Protests against the Dakota Access pipeline have been ongoing for weeks, but on Tuesday, rallies across the U.S. and world were held as part of a widespread “Day of Action” denouncing the project from a Dallas-based energy company.
Hundreds gathered in front of the White House Tuesday afternoon in Washington to listen to speakers, including U.S. Sen. Bernie Sanders.
In Dallas, about 50 people rallied in “peaceful solidarity” at the corner of Preston Road and Forest Lane Tuesday night to protest the four-state pipeline from Energy Transfer Partners, The Dallas Morning News reports.
The company developing the $3.8-billion, 1,172-mile project to carry oil from North Dakota to Illinois says it is committed to the project. This, despite strong opposition and a federal order to halt construction near the Standing Rock Sioux reservation in North Dakota. They say the river is their main source of drinking water, and they are concerned about contamination.
Kelcy Warren, CEO of Energy Transfer Partners, says in a memo to employees that the Dakota Access pipeline is nearly complete. The Standing Rock Sioux tribe, which is suing federal regulators for approving the oil pipeline, says the project will cut through sacred sites and have a negative impact on drinking water. Warren says that "concerns about the pipeline's impact on the local water supply are unfounded."
The Tuesday protest in Dallas comes two weeks after a similar protest in front of Energy Transfer Partners in Dallas. The same company is also behind the Trans-Pecos pipeline in Big Bend.
Watch video of the Dallas protest from The Dallas Morning News
On Friday, U.S. District Judge James Boasberg declined to block the pipeline, but the federal agencies stopped work on a small portion of the pipeline near Lake Oahe while they re-examine their approval of the pipeline on Army Corps of Engineers' land. They also asked Energy Transfer Partners to voluntarily stop work on a 40-mile stretch, though it isn't clear whether the company has complied.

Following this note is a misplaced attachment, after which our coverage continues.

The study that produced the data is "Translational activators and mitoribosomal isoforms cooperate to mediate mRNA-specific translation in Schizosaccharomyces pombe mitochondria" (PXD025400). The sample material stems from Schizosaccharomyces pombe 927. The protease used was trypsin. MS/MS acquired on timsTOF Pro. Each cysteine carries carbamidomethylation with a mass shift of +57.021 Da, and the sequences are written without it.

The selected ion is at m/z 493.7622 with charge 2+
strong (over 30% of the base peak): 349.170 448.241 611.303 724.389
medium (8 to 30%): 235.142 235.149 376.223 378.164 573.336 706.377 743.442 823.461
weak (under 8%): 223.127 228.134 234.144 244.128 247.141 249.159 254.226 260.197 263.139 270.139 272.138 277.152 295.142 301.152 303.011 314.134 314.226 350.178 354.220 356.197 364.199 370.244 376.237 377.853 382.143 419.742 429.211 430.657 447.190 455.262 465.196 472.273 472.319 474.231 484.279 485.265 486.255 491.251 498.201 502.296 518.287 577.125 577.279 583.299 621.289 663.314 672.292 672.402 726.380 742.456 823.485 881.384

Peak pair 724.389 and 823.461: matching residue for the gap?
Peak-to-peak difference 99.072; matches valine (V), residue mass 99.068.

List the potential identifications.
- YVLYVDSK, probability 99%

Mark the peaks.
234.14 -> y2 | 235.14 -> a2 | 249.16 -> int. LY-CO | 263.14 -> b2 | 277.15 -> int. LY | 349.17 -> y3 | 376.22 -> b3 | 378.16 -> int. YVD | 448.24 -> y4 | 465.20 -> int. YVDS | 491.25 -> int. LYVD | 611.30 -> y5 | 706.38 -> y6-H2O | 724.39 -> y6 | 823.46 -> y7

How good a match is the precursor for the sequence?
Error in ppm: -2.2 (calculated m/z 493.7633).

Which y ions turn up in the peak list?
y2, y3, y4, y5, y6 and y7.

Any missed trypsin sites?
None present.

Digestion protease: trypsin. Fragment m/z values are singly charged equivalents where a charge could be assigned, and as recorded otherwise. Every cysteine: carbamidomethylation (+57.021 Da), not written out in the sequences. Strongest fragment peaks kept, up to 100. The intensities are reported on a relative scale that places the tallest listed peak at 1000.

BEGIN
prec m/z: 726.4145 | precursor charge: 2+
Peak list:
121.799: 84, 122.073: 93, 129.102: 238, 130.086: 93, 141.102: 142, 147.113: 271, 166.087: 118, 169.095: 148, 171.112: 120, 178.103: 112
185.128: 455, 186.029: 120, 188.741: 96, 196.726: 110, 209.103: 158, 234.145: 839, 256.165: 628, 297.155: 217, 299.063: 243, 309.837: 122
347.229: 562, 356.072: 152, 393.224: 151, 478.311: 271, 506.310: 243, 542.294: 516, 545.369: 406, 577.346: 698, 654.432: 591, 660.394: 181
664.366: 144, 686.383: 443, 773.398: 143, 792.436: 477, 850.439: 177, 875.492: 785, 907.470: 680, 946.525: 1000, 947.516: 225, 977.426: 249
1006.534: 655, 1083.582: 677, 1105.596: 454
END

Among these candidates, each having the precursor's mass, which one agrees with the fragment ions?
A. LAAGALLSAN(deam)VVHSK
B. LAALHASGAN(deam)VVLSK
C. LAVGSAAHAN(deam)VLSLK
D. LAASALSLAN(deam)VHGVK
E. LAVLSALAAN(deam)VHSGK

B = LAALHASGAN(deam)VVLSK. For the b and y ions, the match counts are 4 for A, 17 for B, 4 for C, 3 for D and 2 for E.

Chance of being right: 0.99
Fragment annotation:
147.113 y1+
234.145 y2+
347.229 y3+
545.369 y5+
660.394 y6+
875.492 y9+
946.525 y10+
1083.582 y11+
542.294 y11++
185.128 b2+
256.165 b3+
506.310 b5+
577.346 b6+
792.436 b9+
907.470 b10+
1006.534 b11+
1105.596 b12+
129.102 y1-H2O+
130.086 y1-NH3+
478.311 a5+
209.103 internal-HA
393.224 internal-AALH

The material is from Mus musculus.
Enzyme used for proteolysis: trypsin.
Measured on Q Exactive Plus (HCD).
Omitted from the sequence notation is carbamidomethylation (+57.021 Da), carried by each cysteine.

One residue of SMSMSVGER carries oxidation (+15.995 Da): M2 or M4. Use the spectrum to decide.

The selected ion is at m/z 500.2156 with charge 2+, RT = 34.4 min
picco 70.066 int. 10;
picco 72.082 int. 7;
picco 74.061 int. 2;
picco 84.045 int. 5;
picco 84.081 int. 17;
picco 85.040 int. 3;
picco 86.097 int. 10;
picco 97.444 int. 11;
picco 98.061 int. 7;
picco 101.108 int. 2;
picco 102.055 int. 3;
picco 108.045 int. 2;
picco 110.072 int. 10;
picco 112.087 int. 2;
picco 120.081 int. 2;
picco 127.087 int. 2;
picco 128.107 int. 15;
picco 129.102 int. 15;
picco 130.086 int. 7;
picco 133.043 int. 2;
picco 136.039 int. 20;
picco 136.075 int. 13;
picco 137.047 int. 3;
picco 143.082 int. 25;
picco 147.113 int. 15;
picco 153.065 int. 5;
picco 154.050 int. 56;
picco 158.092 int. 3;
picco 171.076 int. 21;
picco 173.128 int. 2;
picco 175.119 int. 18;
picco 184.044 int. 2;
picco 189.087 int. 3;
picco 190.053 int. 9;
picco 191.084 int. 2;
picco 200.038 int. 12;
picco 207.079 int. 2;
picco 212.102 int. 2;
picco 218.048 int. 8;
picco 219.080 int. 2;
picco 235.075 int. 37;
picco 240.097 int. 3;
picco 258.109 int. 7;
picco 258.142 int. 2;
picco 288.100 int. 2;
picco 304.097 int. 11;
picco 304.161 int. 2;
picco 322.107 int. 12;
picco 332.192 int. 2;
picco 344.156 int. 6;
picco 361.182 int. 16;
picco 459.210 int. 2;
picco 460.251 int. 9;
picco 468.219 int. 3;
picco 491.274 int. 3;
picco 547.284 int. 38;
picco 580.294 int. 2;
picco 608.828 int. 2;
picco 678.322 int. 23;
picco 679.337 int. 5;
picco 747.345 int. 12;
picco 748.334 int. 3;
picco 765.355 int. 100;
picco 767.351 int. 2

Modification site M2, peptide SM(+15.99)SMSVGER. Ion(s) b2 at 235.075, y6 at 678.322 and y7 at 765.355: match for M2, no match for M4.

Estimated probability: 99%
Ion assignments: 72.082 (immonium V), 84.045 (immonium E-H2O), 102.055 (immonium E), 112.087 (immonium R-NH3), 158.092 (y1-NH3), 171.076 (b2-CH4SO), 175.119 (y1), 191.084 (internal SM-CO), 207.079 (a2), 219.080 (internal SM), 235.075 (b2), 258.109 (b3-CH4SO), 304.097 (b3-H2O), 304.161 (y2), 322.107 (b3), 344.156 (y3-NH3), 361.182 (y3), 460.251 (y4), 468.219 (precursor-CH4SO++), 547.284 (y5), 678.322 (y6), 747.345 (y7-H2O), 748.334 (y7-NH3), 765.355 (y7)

The Standing Rock Sioux Tribe was unsuccessful Monday in asking Boasberg to recognize three federal agencies' request to "voluntarily pause" work on the segment near Lake Oahe that the tribe says holds sacred sites and artifacts.
The tribe said in court documents filed Monday that it wants Boasberg to "formalize" the agencies' requested stoppage for 20 miles on both sides of the Missouri River at Lake Oahe in southern North Dakota.
The judge disagreed but did keep in place Friday’s order to halt construction on a small portion of the pipeline near the protest site near the Missouri River until a scheduled hearing Friday.
Issues with ongoing protests
Authorities arrested 22 people for interfering with the construction of the Dakota Access oil pipeline about 70 miles northwest of the main protest site, which is near the Standing Rock Sioux Reservation.
North Dakota Gov. Jack Dalrymple has asked for federal help in coping with the long-running protest that has drawn thousands to land near the Standing Rock Sioux reservation.
Dalrymple said Tuesday that he's asked White House officials as well as three federal agencies to help supply people and money "to maintain public safety."
Dalrymple says that will mean indefinite delay in resolving the dispute. His office says the state and Morton County have spent a combined $1.1 million so far to police the protests.
The Associated Press, The Dallas Morning News and NPR contributed to this report.